I have a confession to make. Twenty years ago, when I was an undergraduate at Columbia University, no one appeared more frightening and unapproachable than Mario Davidovsky. Part of it was the critical stance he maintained in the composition classroom, which I had heard about from peers. Part of it was his music, which at the time seemed austere and impenetrable to me. But perhaps more than any of these things, it was Davidovsky’s imposing physical presence and demeanor. He’s very tall and has a booming voice.
In recent years, I became reacquainted with his music—both the classic series of Synchronisms for solo instruments and electronic sounds as well as his later lyrical chamber and vocal works—and I found myself captivated as a listener and wanted to probe deeper. Once his music was removed from the world of undergrad anxiety, I could finally listen to it on its own terms. And like most urban legends, the scary Davidovsky myth crumbled the minute it was confronted with reality. When I finally began a dialog with him, he turned out to be extremely friendly, even chatty. He always has a lot to say, as you will soon discover when you read this, but it is always said with conviction.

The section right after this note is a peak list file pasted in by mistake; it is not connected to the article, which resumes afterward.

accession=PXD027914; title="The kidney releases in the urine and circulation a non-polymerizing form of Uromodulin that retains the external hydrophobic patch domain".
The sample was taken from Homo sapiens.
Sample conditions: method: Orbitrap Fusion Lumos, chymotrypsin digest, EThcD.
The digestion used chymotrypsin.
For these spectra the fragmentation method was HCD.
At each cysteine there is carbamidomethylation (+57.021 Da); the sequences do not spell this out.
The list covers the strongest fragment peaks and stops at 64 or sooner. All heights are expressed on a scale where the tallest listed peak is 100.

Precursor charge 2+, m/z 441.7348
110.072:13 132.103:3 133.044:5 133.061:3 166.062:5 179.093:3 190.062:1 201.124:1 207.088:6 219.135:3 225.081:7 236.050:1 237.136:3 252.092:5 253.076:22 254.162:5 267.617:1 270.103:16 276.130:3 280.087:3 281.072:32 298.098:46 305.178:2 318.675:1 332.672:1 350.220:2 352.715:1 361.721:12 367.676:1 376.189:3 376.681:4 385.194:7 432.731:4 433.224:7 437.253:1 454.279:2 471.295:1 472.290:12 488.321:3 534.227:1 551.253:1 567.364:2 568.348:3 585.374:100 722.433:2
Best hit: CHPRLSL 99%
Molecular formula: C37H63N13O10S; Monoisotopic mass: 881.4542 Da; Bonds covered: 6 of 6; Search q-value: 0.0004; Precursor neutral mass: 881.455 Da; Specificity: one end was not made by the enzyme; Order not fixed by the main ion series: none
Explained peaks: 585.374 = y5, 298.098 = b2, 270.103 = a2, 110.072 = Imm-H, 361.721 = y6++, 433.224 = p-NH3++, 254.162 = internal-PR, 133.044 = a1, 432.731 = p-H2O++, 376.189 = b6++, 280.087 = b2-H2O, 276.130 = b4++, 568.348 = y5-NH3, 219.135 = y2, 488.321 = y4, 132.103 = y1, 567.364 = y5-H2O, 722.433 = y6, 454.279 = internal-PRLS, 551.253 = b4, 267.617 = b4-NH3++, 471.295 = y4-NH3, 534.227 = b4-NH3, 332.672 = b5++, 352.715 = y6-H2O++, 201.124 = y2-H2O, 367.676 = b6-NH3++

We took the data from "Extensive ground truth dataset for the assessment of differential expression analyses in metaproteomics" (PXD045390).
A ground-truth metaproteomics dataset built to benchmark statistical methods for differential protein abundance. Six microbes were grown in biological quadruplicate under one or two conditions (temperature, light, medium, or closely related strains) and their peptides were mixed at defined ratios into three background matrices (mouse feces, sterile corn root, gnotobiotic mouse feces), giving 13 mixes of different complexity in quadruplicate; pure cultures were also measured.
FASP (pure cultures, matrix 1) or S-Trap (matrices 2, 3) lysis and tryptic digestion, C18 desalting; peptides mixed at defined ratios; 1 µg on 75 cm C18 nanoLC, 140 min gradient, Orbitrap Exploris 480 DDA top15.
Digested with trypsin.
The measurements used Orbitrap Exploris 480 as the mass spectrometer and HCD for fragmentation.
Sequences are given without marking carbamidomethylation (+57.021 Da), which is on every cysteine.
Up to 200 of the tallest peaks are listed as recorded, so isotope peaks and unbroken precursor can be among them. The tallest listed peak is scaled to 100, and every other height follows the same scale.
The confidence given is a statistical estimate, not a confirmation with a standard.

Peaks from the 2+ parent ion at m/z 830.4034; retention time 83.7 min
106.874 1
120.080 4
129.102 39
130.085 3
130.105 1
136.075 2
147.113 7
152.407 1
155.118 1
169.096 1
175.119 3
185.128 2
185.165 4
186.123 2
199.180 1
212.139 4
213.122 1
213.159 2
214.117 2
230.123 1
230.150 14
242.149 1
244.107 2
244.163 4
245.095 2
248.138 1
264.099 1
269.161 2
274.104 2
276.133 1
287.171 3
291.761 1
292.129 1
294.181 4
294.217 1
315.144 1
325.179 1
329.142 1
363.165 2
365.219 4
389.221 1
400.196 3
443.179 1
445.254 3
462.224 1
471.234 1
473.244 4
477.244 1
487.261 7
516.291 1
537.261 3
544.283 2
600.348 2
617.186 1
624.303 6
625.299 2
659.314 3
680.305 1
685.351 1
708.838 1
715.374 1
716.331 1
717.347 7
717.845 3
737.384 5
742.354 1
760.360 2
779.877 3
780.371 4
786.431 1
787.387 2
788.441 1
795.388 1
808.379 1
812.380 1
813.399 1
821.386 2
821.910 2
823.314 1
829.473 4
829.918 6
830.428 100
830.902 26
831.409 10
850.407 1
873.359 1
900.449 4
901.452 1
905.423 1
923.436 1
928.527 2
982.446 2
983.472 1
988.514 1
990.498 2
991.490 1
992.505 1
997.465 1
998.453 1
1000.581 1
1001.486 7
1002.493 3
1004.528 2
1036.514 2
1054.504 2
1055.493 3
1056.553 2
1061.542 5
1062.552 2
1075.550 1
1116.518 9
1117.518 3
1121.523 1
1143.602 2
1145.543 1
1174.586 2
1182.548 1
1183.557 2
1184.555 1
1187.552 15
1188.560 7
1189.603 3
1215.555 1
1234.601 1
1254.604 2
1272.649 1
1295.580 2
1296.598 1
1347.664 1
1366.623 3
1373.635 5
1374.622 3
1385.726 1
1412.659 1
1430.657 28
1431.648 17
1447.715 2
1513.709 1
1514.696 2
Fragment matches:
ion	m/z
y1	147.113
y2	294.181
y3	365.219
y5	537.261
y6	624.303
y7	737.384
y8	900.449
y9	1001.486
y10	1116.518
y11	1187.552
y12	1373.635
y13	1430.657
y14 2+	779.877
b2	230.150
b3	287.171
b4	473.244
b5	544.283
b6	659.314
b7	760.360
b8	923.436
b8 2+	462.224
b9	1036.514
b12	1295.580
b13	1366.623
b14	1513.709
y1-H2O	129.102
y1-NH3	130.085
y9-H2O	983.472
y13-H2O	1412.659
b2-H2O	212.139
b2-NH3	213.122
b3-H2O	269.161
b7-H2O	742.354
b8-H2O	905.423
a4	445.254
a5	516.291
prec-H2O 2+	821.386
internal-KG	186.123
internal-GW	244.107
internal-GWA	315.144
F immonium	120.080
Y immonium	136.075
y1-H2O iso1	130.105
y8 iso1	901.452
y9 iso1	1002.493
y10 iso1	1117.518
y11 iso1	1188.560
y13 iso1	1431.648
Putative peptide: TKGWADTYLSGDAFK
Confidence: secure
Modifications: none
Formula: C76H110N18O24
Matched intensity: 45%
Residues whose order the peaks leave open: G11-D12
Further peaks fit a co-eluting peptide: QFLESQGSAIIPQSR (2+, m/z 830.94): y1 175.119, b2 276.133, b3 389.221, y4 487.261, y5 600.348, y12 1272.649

The more I got to know both him and his music, the more difficult it has become for me to characterize his work. He is famous for his innovations in electronic music in the 1960s, but he abandoned electronics in the ’70s once it became too easy and has only returned to the medium a few times since the late ’80s. Davidovsky is constantly listening for new sounds and new modes of expression. He is not an adherent of any system, although his music is respectful of many, and it proudly carries on cultural traditions that go back millennia. Although retired from a long career as one of America’s most prominent composition professors, Mario Davidovsky remains a passionate educator—an advocate for music as a total immersion learning experience for composers, musicians, and listeners alike.